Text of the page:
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Patience and Adaptability in the Pursuit of Research

Keanan McGonigle, College of Arts and Sciences, Human Biology, 4th year and 1st year student in the Masters in Public Policy Program at the Batten School for Public Policy and Research, is a Pfizer Initiative in International Health-Center for Global Health Scholar in Research in Infectious Disease. Keanan spent the summer of 2013 at the University of Venda, South Africa. His project, "HIV Drug Resistance Patterns among HAART-Exposed Patients Failing First and Second-Line Treatment in Limpopo Province" was mentored by Denis Tebit, PhD, UVa Department of Microbiology.

I spent the past summer in the lab of Dr. Pascal Bessong, professor of microbiology at the University of Venda (Univen) in Limpopo, South Africa. I conducted research on HIV/AIDS using blood samples from HIV patients who are suspected of failing drug therapy. I sequenced the viral genome of these patients, in an attempt to determine the mutations that are causing this drug resistance. In combination with information about these patients' drug regimen and clinical history, I will be able to draw conclusions about the course of treatment in patients in Limpopo who are failing drug therapy, as well as the efficacy of current virus assessment in these HIV-positive patients. 

This project really appealed to me for a variety of reasons. HIV/AIDS is fascinating as a public health issue because many of the reasons that the epidemic persists are societal and cultural rather than scientific. We have reached the point in our knowledge of the virus and the epidemic that we must translate scientific research into public health and public policy endeavors in order for this understanding to have any effect. In the case of my project, it is scientifically established that drug-resistance monitoring and viral genome sequencing should be standard practice in the treatment of HIV/AIDS. However, in underfunded, resource-poor settings this is often impossible. How then do health-care workers identify drug resistance and react appropriately? This is one of the questions I am interested in looking at through this project. I am interested in studying the biology of HIV/AIDS through the lens of public policy, so this project was ideal for me.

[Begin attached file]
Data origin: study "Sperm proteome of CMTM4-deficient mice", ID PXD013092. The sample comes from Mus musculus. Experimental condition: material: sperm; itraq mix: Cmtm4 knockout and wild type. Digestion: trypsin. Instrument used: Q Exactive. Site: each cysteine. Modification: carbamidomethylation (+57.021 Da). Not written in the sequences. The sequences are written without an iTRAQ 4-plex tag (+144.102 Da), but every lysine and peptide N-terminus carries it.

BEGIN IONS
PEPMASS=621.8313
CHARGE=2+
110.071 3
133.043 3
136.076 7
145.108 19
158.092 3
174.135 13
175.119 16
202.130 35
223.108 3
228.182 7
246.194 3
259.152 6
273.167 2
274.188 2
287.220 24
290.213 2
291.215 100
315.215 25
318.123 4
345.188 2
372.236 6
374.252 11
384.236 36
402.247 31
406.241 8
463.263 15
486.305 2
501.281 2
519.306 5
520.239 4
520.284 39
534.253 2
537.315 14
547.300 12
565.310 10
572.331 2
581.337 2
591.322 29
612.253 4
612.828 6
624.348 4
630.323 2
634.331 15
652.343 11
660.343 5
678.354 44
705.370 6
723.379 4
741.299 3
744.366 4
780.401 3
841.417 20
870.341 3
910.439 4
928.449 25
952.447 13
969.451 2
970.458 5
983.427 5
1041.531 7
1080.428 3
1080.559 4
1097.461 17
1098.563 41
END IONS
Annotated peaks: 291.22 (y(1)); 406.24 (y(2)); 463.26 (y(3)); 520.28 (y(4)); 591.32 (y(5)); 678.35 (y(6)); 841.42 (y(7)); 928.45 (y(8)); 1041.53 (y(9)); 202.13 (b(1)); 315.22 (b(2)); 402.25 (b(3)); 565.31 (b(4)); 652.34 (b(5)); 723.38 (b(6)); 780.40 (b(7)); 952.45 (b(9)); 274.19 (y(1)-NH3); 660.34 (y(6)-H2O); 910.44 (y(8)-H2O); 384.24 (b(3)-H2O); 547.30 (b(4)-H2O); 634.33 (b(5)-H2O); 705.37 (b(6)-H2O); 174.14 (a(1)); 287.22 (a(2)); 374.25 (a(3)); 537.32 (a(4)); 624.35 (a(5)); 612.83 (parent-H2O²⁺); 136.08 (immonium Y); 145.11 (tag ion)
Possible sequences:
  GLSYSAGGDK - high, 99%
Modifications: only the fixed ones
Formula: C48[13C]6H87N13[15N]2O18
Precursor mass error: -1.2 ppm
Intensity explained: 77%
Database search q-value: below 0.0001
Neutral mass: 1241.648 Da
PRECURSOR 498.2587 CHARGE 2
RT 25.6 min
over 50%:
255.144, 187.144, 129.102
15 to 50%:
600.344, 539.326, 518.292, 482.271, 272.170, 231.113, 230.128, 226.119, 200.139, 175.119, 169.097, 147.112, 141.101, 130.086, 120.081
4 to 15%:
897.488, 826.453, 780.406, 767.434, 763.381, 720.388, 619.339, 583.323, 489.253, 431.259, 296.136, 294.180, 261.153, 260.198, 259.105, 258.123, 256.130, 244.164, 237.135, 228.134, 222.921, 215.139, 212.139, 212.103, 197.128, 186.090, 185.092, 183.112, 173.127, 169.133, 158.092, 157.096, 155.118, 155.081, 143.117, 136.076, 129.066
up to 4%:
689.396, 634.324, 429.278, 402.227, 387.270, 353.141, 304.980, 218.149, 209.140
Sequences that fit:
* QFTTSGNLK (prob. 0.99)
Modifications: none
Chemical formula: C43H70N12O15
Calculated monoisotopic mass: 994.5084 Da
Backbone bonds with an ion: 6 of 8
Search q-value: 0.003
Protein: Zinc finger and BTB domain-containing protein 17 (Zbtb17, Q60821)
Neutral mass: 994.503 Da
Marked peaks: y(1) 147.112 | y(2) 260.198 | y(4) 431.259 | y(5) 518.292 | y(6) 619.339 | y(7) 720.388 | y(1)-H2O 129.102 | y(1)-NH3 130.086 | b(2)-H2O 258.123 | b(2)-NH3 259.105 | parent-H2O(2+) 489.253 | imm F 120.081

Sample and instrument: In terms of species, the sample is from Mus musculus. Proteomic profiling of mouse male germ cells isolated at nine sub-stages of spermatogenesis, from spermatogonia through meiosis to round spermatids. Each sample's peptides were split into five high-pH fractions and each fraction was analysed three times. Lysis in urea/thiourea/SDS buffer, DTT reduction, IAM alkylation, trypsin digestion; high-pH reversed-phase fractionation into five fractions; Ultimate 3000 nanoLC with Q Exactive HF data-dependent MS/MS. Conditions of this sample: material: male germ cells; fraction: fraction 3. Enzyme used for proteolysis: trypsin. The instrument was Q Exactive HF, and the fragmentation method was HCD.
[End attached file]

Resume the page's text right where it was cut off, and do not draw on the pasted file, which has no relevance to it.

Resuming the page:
At the outset of the research I thought that it would be very straightforward. The scientific techniques needed for this assessment are not particularly challenging - I thought the true work would happen in the analysis back home. I was very mistaken. Between facing institutional challenges, like delayed ethics approval, to infrastructural problems, like almost-weekly loss of electricity in the lab, I was challenged on a regular basis to complete the project. But if there is one thing I have learned, it is how to adapt. If there is no power on Monday, maybe on that day I would do data analysis and make a powerpoint about accomplishment. Then when the power returns, the experiments continue in earnest. Overall these sorts of issues did not present a problem, and more importantly they taught me how to be patient in research. 

The other striking characteristic I have noted is during my time here is the pace of the research. Researchers are subjected to institutional delays, dependent on forces outside of their control. This really dictates the pace at which their projects proceed - a situation I experienced first hand in trying to collect my samples. This requires researchers to be flexible and adapt as well. 

Outside of the lab, I have truly enjoyed my time in South Africa. While my project does not necessarily involve me interacting with members of the community, I have managed to do so through extracurricular activities, like practicing with the Univen volleyball team on a regular basis. I have made several good friendships that will last beyond this trip and may bring me back to Limpopo one day. The trip has truly made me realize how similar I am to students here and vice versa. I was really surprised and excited to find how easy it was to make friends here - despite language differences, cultural discrepancies, etc.